Getting to Know the Author: Linda Acaster

hand-shake-love9TorcofMoonlight2x3Welcome, Linda. Let’s get to know more about you:



What is your genre? Why did you choose it?


I don’t write in a single genre. Years before I started writing novels I wrote short fiction, anything from romance to horror, whatever genre the targeted market was publishing. It was a great apprenticeship as I learned a lot about using tone and register, as well as all the other tools of the author’s trade.


When I moved to novels I dipped about in the same manner. ‘Beneath The Shining Mountains’ is a Native American historical with no Europeans in its cast list. The ‘Torc of Moonlight’ paranormal trilogy is contemporary, each with a different historical thread. Who wants to write the same thing all the time?


Do you work on more than one manuscript at a time?


I need to focus on one creative project at a time, though that doesn’t mean that I’m not writing one, promoting the last, and researching the next. Writers have to juggle a bit, even when focused.


Do you work with a writing/critique group?


I’m a member of Hornsea Writers which meets weekly to group critique work-in-progress. We are nearly all professional writers and so there’s an incisiveness brought to bear that can be both daunting and highly useful.


Can you remember your first reading book?


No, but I can recall the first book read to me, even if I have no idea of the title. It was of a group of boys having adventures in a school environment. It was a bedtime treat for me and my siblings and I can still recall our emotional reactions, and it was those that stick in my mind more than the story. It was the seed that made me want to write fiction.


Do you nibble on snacks while writing? If so, what is your chosen treat?


Oh gosh, confessions. Dark chocolate digestives. It’s never something super healthy like carrot & celery sticks, is it? Maybe I need the sugar hit. Or maybe I’m just addicted.

OOh, yum! Dark chocolate!


Tidy desk or a bombsite? Describe your writing area with us.


Bombsite. And that’s the entire room, not just the desk. I work on a laptop with a printer to my right and a map laid across a good two inches of research papers to my left. Further left is another workspace adorned in similar fashion. On the wall behind me are shelves of research books, and on the floor… You get the idea. There’s always a clear up between novels; you’ve just caught me at the end of one so the office is due a major tidy.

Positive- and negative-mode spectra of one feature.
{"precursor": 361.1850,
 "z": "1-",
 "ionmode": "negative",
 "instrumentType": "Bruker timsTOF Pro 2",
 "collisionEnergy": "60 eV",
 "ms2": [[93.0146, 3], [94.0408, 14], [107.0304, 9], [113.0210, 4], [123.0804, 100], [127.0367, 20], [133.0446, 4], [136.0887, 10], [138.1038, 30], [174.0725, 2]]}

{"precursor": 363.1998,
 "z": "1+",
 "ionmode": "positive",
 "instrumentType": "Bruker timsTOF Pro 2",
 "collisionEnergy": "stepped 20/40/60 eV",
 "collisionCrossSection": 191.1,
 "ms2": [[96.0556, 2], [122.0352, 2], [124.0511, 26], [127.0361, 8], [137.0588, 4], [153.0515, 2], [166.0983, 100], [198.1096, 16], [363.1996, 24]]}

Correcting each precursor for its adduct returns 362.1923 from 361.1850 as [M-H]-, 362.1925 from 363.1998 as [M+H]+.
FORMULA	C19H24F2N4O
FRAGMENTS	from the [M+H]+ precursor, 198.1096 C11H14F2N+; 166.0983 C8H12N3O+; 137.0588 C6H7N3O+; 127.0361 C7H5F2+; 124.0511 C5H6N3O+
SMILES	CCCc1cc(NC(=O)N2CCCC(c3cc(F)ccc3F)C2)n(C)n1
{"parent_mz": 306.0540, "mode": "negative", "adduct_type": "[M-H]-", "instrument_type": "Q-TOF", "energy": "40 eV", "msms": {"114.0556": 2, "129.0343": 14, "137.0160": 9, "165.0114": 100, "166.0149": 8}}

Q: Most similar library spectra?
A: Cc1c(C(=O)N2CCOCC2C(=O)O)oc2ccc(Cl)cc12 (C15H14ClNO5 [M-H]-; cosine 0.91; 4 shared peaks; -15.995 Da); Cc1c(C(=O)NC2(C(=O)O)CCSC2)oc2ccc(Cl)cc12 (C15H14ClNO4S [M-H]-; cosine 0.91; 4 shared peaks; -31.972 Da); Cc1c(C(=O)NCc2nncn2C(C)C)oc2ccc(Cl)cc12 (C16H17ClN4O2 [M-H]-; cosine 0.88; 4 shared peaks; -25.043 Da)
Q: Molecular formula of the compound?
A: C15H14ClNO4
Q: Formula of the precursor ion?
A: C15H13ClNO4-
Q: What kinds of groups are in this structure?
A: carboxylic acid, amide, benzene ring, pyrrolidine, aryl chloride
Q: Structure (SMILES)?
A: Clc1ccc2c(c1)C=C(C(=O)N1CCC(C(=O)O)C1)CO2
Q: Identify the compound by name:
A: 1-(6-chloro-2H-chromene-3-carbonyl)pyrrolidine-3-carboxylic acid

RWM 2x3 100dpiAre you published in the traditional manner or self published? Share your journey.


The short fiction and articles were published in journals and magazines, mostly in the UK, but some in Europe and the USA. Three novels have been traditionally published, and the first of the ‘Torc of Moonlight’ trilogy was taken by a small press as a standalone. By the time I had my rights reverted the digital explosion was just starting in the UK. Having followed its flight in the USA I decided to dip my toes. Best thing I ever did, as the original novels have had a new lease of life. Having taught creative writing, and been a reader for a London literary consultancy, I brought out a writers’ resource, ‘Reading A Writer’s Mind: Exploring Short Fiction – First Thought to Finished Story’ which covers all the things I wished someone had pointed out to me when I was first starting.


Who would you say have been the three most influential authors in your reading/writing life?


Alistair MacLean – drowning in the Classics in my early teens at school, his novels relit the excitement I recalled from earlier bedtime reading, and his novels led me on to writers like John Trenhaile, Desmond Bagley, Len Deighton, John Le Carré and Helen McInnes. No wonder my novels always have a thriller element.

Rosemary Sutcliff – for instilling a love of readable history.

Stephen King – for showing that atmosphere and good pacing out-strips gore and the superhero every time.


What advice would you like to share with other writers/authors with regard to preparing a manuscript?


Take your time and do it right. There is masses of help on the internet, so make use of it and learn to use the language and its punctuation. Accept that what comes boiling from your mind onto the page is a first draft that will need a lot of work, not just a slight tweak.


If the movie rights to your novels are purchased, who would you like to play your main characters?


Oh no. In that direction waits only madness and regret. I’d sign the contract, take the money and leave them to it. If it turns out to be brilliant, then it’s from my brilliant book. If it doesn’t, I’d just keep my head down. My name will be lost among the plethora of credits anyway. If I was credited at all.


Ha ha, wise woman!

I was on my way to the supermarket, when… Do you have a tale to tell relating to an everyday, boring event?